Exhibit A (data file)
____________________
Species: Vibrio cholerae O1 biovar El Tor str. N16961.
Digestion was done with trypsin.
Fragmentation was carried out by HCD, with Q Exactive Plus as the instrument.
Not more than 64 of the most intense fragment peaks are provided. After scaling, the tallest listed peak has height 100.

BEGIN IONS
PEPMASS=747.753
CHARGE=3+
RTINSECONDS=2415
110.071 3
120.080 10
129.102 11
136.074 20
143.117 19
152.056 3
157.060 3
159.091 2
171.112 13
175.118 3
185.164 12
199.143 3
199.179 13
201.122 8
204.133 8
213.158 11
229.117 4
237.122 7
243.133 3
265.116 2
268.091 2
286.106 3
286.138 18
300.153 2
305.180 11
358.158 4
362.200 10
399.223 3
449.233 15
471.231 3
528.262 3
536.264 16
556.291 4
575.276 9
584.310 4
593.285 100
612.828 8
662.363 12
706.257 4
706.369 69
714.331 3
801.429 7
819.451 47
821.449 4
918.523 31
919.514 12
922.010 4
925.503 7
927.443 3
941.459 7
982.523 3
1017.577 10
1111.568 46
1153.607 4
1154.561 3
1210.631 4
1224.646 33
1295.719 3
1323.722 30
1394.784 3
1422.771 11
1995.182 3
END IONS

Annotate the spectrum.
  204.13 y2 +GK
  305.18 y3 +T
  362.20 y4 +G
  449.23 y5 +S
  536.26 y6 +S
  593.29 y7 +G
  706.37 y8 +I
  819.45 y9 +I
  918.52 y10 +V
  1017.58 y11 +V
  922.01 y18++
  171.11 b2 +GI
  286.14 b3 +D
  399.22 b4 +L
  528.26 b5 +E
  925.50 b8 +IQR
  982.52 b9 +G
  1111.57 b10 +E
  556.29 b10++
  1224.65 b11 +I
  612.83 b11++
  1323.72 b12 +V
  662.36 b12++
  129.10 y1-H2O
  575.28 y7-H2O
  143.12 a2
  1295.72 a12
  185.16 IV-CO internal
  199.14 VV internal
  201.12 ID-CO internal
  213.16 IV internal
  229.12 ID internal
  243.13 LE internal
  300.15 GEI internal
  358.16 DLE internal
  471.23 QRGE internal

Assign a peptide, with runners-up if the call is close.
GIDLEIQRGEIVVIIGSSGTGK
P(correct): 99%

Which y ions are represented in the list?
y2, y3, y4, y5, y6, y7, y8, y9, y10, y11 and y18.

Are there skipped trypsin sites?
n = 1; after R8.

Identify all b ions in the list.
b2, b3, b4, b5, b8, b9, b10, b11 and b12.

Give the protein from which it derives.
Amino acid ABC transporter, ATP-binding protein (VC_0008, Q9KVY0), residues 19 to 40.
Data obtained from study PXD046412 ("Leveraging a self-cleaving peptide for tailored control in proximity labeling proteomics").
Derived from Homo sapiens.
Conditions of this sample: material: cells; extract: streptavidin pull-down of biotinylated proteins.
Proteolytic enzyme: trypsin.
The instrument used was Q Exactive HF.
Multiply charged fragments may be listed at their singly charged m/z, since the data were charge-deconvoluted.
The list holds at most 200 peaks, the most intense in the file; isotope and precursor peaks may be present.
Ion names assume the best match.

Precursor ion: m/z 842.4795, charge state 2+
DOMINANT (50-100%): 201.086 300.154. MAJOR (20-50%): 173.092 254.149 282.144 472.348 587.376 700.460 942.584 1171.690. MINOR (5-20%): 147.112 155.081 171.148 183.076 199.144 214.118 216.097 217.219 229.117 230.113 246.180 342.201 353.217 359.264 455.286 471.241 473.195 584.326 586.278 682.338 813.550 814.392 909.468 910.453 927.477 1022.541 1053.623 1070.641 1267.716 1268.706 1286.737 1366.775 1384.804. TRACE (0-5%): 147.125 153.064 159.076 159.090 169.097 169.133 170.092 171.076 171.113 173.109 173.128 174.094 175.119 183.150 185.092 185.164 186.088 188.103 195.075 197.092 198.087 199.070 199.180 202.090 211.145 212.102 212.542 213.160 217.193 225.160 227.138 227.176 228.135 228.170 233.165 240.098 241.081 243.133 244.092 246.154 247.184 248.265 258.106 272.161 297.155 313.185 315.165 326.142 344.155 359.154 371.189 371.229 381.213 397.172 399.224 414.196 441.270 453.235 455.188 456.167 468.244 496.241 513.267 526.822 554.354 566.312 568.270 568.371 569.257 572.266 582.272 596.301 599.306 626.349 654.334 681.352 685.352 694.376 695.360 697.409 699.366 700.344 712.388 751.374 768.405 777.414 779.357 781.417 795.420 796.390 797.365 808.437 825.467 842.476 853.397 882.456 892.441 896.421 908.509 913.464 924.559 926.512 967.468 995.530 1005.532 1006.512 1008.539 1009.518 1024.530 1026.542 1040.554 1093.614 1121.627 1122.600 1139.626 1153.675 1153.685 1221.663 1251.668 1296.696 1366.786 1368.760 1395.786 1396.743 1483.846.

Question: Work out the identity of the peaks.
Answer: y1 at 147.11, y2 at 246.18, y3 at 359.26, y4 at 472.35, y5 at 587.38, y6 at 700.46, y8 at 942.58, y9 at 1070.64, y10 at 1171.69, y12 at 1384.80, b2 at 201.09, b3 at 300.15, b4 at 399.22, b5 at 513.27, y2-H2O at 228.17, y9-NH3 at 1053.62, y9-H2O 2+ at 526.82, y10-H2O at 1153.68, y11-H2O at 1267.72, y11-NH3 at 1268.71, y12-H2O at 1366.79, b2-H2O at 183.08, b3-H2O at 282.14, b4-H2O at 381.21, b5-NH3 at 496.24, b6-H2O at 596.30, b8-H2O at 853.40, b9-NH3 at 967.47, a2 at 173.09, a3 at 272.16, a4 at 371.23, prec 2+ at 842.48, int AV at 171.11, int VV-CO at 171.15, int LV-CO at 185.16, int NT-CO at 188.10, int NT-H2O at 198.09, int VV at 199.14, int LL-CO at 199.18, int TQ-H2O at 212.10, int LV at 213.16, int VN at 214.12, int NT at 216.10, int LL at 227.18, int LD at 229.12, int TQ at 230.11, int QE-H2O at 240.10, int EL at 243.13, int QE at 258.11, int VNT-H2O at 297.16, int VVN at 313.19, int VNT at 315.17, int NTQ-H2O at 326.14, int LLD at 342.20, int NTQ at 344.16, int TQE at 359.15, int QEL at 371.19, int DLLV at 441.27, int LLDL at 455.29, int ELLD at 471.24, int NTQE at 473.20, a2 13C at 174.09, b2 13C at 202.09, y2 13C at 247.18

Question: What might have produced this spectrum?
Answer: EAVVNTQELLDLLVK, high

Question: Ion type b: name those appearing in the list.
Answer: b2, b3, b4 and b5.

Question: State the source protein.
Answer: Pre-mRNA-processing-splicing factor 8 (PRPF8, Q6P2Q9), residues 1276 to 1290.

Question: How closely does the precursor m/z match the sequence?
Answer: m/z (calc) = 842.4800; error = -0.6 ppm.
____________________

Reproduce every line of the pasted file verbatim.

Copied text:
Species: Vibrio cholerae O1 biovar El Tor str. N16961.
Digestion was done with trypsin.
Fragmentation was carried out by HCD, with Q Exactive Plus as the instrument.
Not more than 64 of the most intense fragment peaks are provided. After scaling, the tallest listed peak has height 100.

BEGIN IONS
PEPMASS=747.753
CHARGE=3+
RTINSECONDS=2415
110.071 3
120.080 10
129.102 11
136.074 20
143.117 19
152.056 3
157.060 3
159.091 2
171.112 13
175.118 3
185.164 12
199.143 3
199.179 13
201.122 8
204.133 8
213.158 11
229.117 4
237.122 7
243.133 3
265.116 2
268.091 2
286.106 3
286.138 18
300.153 2
305.180 11
358.158 4
362.200 10
399.223 3
449.233 15
471.231 3
528.262 3
536.264 16
556.291 4
575.276 9
584.310 4
593.285 100
612.828 8
662.363 12
706.257 4
706.369 69
714.331 3
801.429 7
819.451 47
821.449 4
918.523 31
919.514 12
922.010 4
925.503 7
927.443 3
941.459 7
982.523 3
1017.577 10
1111.568 46
1153.607 4
1154.561 3
1210.631 4
1224.646 33
1295.719 3
1323.722 30
1394.784 3
1422.771 11
1995.182 3
END IONS

Annotate the spectrum.
  204.13 y2 +GK
  305.18 y3 +T
  362.20 y4 +G
  449.23 y5 +S
  536.26 y6 +S
  593.29 y7 +G
  706.37 y8 +I
  819.45 y9 +I
  918.52 y10 +V
  1017.58 y11 +V
  922.01 y18++
  171.11 b2 +GI
  286.14 b3 +D
  399.22 b4 +L
  528.26 b5 +E
  925.50 b8 +IQR
  982.52 b9 +G
  1111.57 b10 +E
  556.29 b10++
  1224.65 b11 +I
  612.83 b11++
  1323.72 b12 +V
  662.36 b12++
  129.10 y1-H2O
  575.28 y7-H2O
  143.12 a2
  1295.72 a12
  185.16 IV-CO internal
  199.14 VV internal
  201.12 ID-CO internal
  213.16 IV internal
  229.12 ID internal
  243.13 LE internal
  300.15 GEI internal
  358.16 DLE internal
  471.23 QRGE internal

Assign a peptide, with runners-up if the call is close.
GIDLEIQRGEIVVIIGSSGTGK
P(correct): 99%

Which y ions are represented in the list?
y2, y3, y4, y5, y6, y7, y8, y9, y10, y11 and y18.

Are there skipped trypsin sites?
n = 1; after R8.

Identify all b ions in the list.
b2, b3, b4, b5, b8, b9, b10, b11 and b12.

Give the protein from which it derives.
Amino acid ABC transporter, ATP-binding protein (VC_0008, Q9KVY0), residues 19 to 40.
Data obtained from study PXD046412 ("Leveraging a self-cleaving peptide for tailored control in proximity labeling proteomics").
Derived from Homo sapiens.
Conditions of this sample: material: cells; extract: streptavidin pull-down of biotinylated proteins.
Proteolytic enzyme: trypsin.
The instrument used was Q Exactive HF.
Multiply charged fragments may be listed at their singly charged m/z, since the data were charge-deconvoluted.
The list holds at most 200 peaks, the most intense in the file; isotope and precursor peaks may be present.
Ion names assume the best match.

Precursor ion: m/z 842.4795, charge state 2+
DOMINANT (50-100%): 201.086 300.154. MAJOR (20-50%): 173.092 254.149 282.144 472.348 587.376 700.460 942.584 1171.690. MINOR (5-20%): 147.112 155.081 171.148 183.076 199.144 214.118 216.097 217.219 229.117 230.113 246.180 342.201 353.217 359.264 455.286 471.241 473.195 584.326 586.278 682.338 813.550 814.392 909.468 910.453 927.477 1022.541 1053.623 1070.641 1267.716 1268.706 1286.737 1366.775 1384.804. TRACE (0-5%): 147.125 153.064 159.076 159.090 169.097 169.133 170.092 171.076 171.113 173.109 173.128 174.094 175.119 183.150 185.092 185.164 186.088 188.103 195.075 197.092 198.087 199.070 199.180 202.090 211.145 212.102 212.542 213.160 217.193 225.160 227.138 227.176 228.135 228.170 233.165 240.098 241.081 243.133 244.092 246.154 247.184 248.265 258.106 272.161 297.155 313.185 315.165 326.142 344.155 359.154 371.189 371.229 381.213 397.172 399.224 414.196 441.270 453.235 455.188 456.167 468.244 496.241 513.267 526.822 554.354 566.312 568.270 568.371 569.257 572.266 582.272 596.301 599.306 626.349 654.334 681.352 685.352 694.376 695.360 697.409 699.366 700.344 712.388 751.374 768.405 777.414 779.357 781.417 795.420 796.390 797.365 808.437 825.467 842.476 853.397 882.456 892.441 896.421 908.509 913.464 924.559 926.512 967.468 995.530 1005.532 1006.512 1008.539 1009.518 1024.530 1026.542 1040.554 1093.614 1121.627 1122.600 1139.626 1153.675 1153.685 1221.663 1251.668 1296.696 1366.786 1368.760 1395.786 1396.743 1483.846.

Question: Work out the identity of the peaks.
Answer: y1 at 147.11, y2 at 246.18, y3 at 359.26, y4 at 472.35, y5 at 587.38, y6 at 700.46, y8 at 942.58, y9 at 1070.64, y10 at 1171.69, y12 at 1384.80, b2 at 201.09, b3 at 300.15, b4 at 399.22, b5 at 513.27, y2-H2O at 228.17, y9-NH3 at 1053.62, y9-H2O 2+ at 526.82, y10-H2O at 1153.68, y11-H2O at 1267.72, y11-NH3 at 1268.71, y12-H2O at 1366.79, b2-H2O at 183.08, b3-H2O at 282.14, b4-H2O at 381.21, b5-NH3 at 496.24, b6-H2O at 596.30, b8-H2O at 853.40, b9-NH3 at 967.47, a2 at 173.09, a3 at 272.16, a4 at 371.23, prec 2+ at 842.48, int AV at 171.11, int VV-CO at 171.15, int LV-CO at 185.16, int NT-CO at 188.10, int NT-H2O at 198.09, int VV at 199.14, int LL-CO at 199.18, int TQ-H2O at 212.10, int LV at 213.16, int VN at 214.12, int NT at 216.10, int LL at 227.18, int LD at 229.12, int TQ at 230.11, int QE-H2O at 240.10, int EL at 243.13, int QE at 258.11, int VNT-H2O at 297.16, int VVN at 313.19, int VNT at 315.17, int NTQ-H2O at 326.14, int LLD at 342.20, int NTQ at 344.16, int TQE at 359.15, int QEL at 371.19, int DLLV at 441.27, int LLDL at 455.29, int ELLD at 471.24, int NTQE at 473.20, a2 13C at 174.09, b2 13C at 202.09, y2 13C at 247.18

Question: What might have produced this spectrum?
Answer: EAVVNTQELLDLLVK, high

Question: Ion type b: name those appearing in the list.
Answer: b2, b3, b4 and b5.

Question: State the source protein.
Answer: Pre-mRNA-processing-splicing factor 8 (PRPF8, Q6P2Q9), residues 1276 to 1290.

Question: How closely does the precursor m/z match the sequence?
Answer: m/z (calc) = 842.4800; error = -0.6 ppm.